The dragonfly of the Kan-no-mado

1. In 1922, anthropologist Frederick Starr published an article on paper folding in Japan Travel Overseas magazine. He included part of the diagrams to make the dragonfly.
Gershon Legman read that article in 1951 and the following year sent Ligia Montoya that diagram (see enlargement in the image below), with the challenge of finding a way to solve the missing steps.

2. Layout with the incomplete series of drawings that Gershon Legman sent to Ligia Montoya in 1952. If we compare with the original series (see below), we can see that the first three pages of the complete diagram are missing.

3. Letter from Ligia Montoya responding to the challenge that Gershon Legman sent her in 1952 and a diagram showing her deduction. The letter says: "About the solution to the problem represented by the dragonfly, I will say that I do not think it is exactly what we are looking for, but as the Italians say: "si non è vero, è ben trovato."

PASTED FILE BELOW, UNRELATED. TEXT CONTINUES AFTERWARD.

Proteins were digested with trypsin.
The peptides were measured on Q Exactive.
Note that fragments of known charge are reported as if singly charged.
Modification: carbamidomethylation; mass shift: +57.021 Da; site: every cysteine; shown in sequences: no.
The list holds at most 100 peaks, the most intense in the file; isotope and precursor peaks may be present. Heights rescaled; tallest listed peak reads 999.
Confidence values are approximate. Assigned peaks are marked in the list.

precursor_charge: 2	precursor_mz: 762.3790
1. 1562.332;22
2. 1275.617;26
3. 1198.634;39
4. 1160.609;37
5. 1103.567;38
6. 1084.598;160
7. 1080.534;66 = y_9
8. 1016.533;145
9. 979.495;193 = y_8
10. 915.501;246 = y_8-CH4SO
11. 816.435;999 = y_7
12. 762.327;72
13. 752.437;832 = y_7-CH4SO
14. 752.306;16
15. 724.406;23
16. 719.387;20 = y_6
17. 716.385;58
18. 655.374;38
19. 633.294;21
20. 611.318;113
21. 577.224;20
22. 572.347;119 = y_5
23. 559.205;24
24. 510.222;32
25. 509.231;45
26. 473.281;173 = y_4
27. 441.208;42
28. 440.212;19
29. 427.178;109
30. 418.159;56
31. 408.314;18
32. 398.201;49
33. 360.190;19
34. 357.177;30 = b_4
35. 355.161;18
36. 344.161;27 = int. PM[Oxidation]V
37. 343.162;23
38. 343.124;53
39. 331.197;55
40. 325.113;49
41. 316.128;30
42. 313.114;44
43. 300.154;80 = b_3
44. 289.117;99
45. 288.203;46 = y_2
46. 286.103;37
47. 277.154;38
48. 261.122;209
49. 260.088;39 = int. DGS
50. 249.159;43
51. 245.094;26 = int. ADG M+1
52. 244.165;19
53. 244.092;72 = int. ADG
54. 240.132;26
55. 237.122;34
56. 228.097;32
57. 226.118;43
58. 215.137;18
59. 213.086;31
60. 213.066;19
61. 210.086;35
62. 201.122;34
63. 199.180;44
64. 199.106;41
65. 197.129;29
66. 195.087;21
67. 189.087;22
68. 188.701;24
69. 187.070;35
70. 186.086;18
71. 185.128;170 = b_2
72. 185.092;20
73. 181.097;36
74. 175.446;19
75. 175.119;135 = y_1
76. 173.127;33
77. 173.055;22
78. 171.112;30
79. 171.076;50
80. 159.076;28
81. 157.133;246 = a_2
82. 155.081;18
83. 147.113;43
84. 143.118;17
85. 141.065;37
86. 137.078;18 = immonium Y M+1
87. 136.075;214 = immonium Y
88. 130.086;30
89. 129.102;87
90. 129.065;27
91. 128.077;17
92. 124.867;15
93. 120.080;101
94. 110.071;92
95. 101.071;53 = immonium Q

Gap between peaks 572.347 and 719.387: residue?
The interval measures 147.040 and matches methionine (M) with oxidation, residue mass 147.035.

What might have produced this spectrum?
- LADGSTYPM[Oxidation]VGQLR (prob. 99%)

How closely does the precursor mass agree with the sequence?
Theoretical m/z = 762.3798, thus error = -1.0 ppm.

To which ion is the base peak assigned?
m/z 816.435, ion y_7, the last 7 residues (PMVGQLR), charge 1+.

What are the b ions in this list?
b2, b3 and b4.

To know more about the life and work of Ligia Montoya, you can read the book "Paper Life, the Story of Ligia Montoya".

4. In 1960, Julia Brossman rediscovered the drawings that anthropologist Frederick Starr had made based on the Kan-no-mado encyclopedia (she found them at the US Library of Congress. Later, a full copy of the enciclopaedia was found in Japan.) With that material, she and her husband Martin Brossman published the book "A Japanese Paper-folding Classic". The complete four-pages layout of the dragonfly is reproduced here. As can be seen, Legman only owned the last page. The only person who had been able to figure out the previous steps ten years before the Brossman's finding was the Argentine paperfolder Ligia Montoya.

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